My family calls me moody. One son in particular claims I lead the family pack in moodiness. I own it, and I also know that in the evenings, I'm moodier than in the morning. And occasionally I wonder who the hell I am and what the hell I'm trying to accomplish being a writer.
Second guessing ourselves makes us dig deep and put meaning to our efforts.
Author and psychologist Dr. Carolyn Kaufman recently woke up going blind. For most of the day, her sight deteriorated until she landed in the ER, almost hysterical, worried her sight was compromised forever. This interesting moment in her life had The Writer, as she puts it, pinging off her senses, taking it all in, thinking about how to incorporate the experience into her profession. You can read the entire experience here.
But hers was a sudden onset event, the lesson a quick one, though at the time I imagine she didn't consider it so fast. Melancholy is slower, longer term.
There's no doubt in my mind that melancholy was a part of Thoreau's being as he sought revelation via Walden. He was obviously disappointed with his life and sought answers in the woods. I so get that!
With all that happens in the world, some days I hate being a human being!
People react so nastily at times. And sometimes health issues, economic woes, family disappointment and career shortfalls just happen, and we take it all on ourselves . . . thinking how unfair life can be.
"Who hasn't asked, "Why me?"
Sure, those ominous times chill our souls, but stop and ponder this.
1) The Writer in us can gain so much from these experiences, these depth of feelings, and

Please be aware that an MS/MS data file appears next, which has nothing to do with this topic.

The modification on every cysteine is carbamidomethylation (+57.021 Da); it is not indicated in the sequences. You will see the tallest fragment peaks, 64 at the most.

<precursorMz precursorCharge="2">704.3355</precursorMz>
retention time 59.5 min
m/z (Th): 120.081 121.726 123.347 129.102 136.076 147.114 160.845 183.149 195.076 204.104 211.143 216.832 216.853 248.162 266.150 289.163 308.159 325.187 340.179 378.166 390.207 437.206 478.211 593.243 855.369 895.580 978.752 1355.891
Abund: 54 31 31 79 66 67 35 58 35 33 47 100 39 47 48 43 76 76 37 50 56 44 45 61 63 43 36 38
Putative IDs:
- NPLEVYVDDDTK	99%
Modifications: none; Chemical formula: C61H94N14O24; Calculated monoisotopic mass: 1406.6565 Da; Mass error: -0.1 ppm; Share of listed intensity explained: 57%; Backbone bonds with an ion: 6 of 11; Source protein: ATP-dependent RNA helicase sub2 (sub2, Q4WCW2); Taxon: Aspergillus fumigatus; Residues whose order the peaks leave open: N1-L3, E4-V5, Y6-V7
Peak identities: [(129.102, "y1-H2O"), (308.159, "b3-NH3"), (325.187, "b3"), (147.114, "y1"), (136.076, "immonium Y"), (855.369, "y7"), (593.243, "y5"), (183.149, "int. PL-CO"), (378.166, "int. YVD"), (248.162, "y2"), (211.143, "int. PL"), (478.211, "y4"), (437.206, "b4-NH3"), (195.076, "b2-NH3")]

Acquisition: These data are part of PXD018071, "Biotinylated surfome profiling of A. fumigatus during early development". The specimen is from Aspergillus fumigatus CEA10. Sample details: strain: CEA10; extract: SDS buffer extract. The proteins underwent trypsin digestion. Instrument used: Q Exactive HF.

2) The human in us can weather the pain better recognizing these experiences as growth, even opportunity, as we take notes, giving us something to do, to carry us through the agony.
"Joy is the polar opposite of melancholy. You can't have one without the other."
The above quote comes from Wake Forest University English professor Eric G. Wilson who recently penned Against Happiness: In Praise of Melancholy, and was interviewed for The Smithsonian Magazine. I was intrigued. He expresses that we need to be in touch with our inner self, pondering why we don't like the way things are. At the same time, melancholy forces us to study the whys and hows in order to seek contentment. When we are content, we don't feel the need to hunt for change.
My interpretation is this: Still water has no need to move.
We need change and shake up to rattle the senses and draw upon our hidden talents. . . in writing especially. So the next time you crawl into bed, turn the TV off to evade too much bad news, or ponder your purpose in life after seeing others performing so well, let your melancholy accompany you. Take notes. Why do you feel this way? What would make you feel better? What can you do about it? How can you record this path you're on . . . and the way out of your dilemma?
Stir the juices, with a dash of tears. Mope, hug yourself, eat the tub of ice cream, but make time to think hard about your lot in life at the moment. From such is born pivotal moments.
"I wonder if we continue to try to get rid of melancholy entirely, will we eventually be a culture that can't create a Keats or a Melville?"~Eric G. Wilson